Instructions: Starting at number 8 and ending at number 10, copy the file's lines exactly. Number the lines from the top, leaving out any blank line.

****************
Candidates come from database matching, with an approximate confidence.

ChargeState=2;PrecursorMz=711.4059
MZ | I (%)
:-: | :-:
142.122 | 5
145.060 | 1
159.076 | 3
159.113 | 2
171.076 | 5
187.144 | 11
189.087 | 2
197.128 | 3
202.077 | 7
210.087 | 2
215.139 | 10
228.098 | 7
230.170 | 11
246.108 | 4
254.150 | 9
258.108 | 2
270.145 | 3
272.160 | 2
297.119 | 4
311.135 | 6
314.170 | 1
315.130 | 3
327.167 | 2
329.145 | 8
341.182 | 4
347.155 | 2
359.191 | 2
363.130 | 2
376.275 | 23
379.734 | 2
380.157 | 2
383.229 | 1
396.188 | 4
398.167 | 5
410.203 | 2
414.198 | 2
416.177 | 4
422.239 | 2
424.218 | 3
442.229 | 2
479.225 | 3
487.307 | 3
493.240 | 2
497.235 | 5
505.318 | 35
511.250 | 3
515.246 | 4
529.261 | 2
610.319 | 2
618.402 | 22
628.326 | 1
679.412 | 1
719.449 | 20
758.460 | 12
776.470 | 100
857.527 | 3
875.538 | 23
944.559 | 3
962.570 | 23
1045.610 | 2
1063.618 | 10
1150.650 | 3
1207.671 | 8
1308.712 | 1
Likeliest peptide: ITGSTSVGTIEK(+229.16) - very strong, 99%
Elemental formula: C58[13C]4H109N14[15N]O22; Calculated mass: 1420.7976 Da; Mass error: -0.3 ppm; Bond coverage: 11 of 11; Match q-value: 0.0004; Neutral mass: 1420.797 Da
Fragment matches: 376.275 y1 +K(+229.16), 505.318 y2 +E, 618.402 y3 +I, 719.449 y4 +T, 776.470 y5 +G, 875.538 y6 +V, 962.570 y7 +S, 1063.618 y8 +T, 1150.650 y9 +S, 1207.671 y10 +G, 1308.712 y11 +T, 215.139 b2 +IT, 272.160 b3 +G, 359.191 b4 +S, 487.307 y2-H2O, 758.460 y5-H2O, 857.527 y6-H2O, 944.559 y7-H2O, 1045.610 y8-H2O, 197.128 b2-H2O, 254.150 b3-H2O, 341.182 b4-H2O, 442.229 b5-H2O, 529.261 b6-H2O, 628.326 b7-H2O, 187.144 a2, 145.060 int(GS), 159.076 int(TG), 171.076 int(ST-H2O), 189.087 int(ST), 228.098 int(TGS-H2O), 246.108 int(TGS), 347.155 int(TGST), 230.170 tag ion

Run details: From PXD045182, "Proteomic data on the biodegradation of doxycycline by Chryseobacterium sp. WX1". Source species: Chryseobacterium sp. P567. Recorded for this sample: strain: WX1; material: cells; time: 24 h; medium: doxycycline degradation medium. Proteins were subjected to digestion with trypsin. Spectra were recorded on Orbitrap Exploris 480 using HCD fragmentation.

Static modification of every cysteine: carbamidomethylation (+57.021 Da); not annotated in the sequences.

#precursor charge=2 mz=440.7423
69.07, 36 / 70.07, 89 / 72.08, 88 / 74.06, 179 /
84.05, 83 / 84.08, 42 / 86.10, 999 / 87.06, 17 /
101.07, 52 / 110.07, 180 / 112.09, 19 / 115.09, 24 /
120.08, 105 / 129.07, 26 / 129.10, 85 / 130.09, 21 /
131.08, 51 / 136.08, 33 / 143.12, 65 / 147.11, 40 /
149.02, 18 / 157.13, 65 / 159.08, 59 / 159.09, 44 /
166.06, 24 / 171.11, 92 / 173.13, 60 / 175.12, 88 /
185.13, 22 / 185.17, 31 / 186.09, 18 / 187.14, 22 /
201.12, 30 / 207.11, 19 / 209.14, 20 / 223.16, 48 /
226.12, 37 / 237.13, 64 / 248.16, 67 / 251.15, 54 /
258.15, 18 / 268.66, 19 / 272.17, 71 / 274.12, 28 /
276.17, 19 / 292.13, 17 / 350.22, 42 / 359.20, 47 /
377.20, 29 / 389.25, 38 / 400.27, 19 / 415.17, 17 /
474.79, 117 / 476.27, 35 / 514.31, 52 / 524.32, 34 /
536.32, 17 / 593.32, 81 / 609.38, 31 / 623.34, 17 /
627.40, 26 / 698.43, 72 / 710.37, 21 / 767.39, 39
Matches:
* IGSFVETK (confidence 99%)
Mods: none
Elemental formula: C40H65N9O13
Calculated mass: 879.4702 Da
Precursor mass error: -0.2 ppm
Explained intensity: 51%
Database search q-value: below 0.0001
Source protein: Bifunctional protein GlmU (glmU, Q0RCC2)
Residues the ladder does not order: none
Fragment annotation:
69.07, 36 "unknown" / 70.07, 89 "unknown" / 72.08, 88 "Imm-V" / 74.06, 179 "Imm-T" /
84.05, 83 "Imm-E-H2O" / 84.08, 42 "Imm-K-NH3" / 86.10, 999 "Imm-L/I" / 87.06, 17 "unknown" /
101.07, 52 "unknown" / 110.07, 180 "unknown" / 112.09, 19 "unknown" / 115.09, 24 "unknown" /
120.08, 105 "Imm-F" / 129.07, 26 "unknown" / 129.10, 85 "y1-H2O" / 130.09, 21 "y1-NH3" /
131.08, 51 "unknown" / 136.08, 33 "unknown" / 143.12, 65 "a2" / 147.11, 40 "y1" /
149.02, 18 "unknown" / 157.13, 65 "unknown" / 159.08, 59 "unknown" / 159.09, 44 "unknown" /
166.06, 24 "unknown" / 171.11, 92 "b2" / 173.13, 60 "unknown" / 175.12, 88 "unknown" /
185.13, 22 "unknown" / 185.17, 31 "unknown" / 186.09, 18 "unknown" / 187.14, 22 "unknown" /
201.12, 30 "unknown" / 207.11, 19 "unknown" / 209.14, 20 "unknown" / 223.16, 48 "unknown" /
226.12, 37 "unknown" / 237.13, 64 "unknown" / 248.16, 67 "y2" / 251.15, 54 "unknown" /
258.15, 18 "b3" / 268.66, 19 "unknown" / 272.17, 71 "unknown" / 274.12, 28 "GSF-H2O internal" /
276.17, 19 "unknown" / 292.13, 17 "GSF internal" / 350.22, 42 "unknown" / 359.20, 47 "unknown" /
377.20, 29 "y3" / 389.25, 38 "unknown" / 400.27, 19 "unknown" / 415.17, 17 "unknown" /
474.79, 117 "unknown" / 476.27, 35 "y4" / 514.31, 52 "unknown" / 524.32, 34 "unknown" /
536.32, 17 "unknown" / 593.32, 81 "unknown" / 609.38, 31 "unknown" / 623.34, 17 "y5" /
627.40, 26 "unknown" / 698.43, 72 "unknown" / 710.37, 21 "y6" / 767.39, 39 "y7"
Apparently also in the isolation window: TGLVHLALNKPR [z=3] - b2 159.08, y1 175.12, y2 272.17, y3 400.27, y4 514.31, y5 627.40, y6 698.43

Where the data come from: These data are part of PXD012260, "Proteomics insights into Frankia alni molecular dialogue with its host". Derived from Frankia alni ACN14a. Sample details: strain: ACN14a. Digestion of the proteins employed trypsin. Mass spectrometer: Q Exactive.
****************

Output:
159.113 | 2
171.076 | 5
187.144 | 11